After our close encounter, we returned to driving the speed limit, and no longer giggled about those with spotlights...well just a little.
Our final morning, we decided to return to the covered bridge and fish that area, and take more time to really enjoy. This was our last day before our 6/7 hour drive back to RI. Wind was still present but not as strong. We enjoyed the many pools around, however I did more than Craig.
This is the only trip I didn't just out fish him, I really out performed and being how competitive he is, this wasn't going over to well with him. On the last hour or so of fishing I was taking a break talking to a gentleman who lives in New York that frequents this stretch multiple times a summer. It was so refreshing to talk to someone who has been doing this for years and years and listen to his stories. We discussed fish conservation, he is a member of Trout Unlimited and was educating me on some spots in this area to try out before we headed out for good.
While discussing and watching Craig miss after miss a person from the N.H. Department of Fish and Game approached a bridge we were standing on and off loaded so many fish. How many did Craig take? 0. This is not result in a happy mood... I however, got a few rainbows out of the ordeal...
Mr. NY told us where Mr Fish Stocker lived and said there was stocked fish in a great wide open area so we drove down Route 3 to River Rd and turned into a small residential area, we lucked out... We pulled into a persons driveway who lived directly on the river 3 homes away from "Mr Fish Stocker" we fished here for over an hour and let me tell you I wish I had a catheter..waders are not female friendly, nor was the location. It was gorgeous with big beautiful healthy trout all around, Craig landed one and lost one here and he felt redeemed. Mr Fish Stocker was playing fetch with his dog and sent a passing wave. We were truly blessed to be here enjoying what nature provided and learned so much.
Since our New Hampshire trip we have gone to other states frequenting Connecticut's Farmington River many times and call that our "retirement home." We want to call Montanaourretirement home. We are traveling out there July 17-27th and while I want to land as many trout as possible I'm so excited to visit Yellowstone National Park and surrounding areas and just really mesh with nature and with that I want this experience to enrich what I've learned and teach me so much more that I can bring back to Rhode Island. I want to bring this back to my daughters, to bring back to our local Trout Unlimited and community. Of course I will be live blogging all during this trip!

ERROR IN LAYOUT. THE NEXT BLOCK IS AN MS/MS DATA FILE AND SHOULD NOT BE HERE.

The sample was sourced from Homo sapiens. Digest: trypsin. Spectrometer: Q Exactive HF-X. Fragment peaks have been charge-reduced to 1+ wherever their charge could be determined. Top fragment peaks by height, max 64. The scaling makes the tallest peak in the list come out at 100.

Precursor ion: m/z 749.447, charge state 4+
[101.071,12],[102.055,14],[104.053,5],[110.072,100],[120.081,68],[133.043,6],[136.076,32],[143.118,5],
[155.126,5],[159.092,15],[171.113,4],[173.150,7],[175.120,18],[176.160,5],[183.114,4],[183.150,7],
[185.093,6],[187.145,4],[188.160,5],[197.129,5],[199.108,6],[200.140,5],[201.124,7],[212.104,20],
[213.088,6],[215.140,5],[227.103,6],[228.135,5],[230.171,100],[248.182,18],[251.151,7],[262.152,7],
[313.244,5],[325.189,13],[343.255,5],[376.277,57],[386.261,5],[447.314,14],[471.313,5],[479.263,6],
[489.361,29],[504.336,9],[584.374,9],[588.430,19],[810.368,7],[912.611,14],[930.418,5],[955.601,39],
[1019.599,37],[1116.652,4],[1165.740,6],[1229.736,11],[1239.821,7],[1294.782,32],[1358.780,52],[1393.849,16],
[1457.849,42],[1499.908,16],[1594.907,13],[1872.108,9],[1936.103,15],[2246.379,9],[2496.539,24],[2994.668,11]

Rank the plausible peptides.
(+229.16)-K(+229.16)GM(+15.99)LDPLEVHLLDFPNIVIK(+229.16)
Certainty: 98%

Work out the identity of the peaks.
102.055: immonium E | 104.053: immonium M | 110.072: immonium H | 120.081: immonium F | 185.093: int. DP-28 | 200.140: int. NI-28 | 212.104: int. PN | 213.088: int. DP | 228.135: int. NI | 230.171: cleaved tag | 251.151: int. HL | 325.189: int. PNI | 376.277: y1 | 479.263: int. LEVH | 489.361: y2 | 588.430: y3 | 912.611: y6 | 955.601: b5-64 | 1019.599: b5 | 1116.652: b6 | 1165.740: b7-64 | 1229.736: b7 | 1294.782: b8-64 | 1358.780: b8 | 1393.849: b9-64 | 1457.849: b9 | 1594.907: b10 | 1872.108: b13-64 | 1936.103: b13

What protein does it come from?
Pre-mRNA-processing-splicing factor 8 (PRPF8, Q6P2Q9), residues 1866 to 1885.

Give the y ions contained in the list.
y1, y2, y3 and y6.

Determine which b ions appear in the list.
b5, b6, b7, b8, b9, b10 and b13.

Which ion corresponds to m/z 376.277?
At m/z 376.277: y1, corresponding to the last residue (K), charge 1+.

On a sad note, Atlantic Salmon and coldwater trout that reside in these waters on at such a devastating decline and the Atlantic Salmon is listed under the endangered species act. While populations decline due to contaminated habitats it pushes an urgency to educate and protect. While standing on the rock's off of River Rd, my boots were getting covered with didymo (Rock Snot Pictured Here)
Even if you do not suspect there has been any Rock Snot in your area you need to do the following:
CHECK – Remove all visible clumps of algae and plant material from fishing gear, waders,
clothing, water shoes and sandals, canoes and kayaks, and anything else that has been in the
CLEAN – Soak and scrub all items for at least 10 minutes in very hot water with lots of soap.
Felt-soled waders need 30 minutes!
If you are unsure if this has been reported, please contact the local Department of Environmental Services so they can come out and research/test the waters.
Rock Snot is not the sole reason why Atlantic Salmon and cold-water trout are on the decline, but it is an important one that shows little to no signs of improving and with your efforts and joining forces with local agencies and Trout Unlimited we can protect our fish and our waters so that others like myself and future generations can enjoy this magnificent art for generations to come.
Please view the photos below and enjoy! I love comments, so please post away and I will respond promptly!
View from our Cabin looking out to First Connecticut Lake from The Cabins at Lopstick
Our fridge properly stocked and ready to go!
Craig fishing into a decent pool below the Dam Pool
Going down the stretch above Doc's pool. Showers on and off and just serene
Fast Waters didn't deter us or the fish plenty of catching and missing here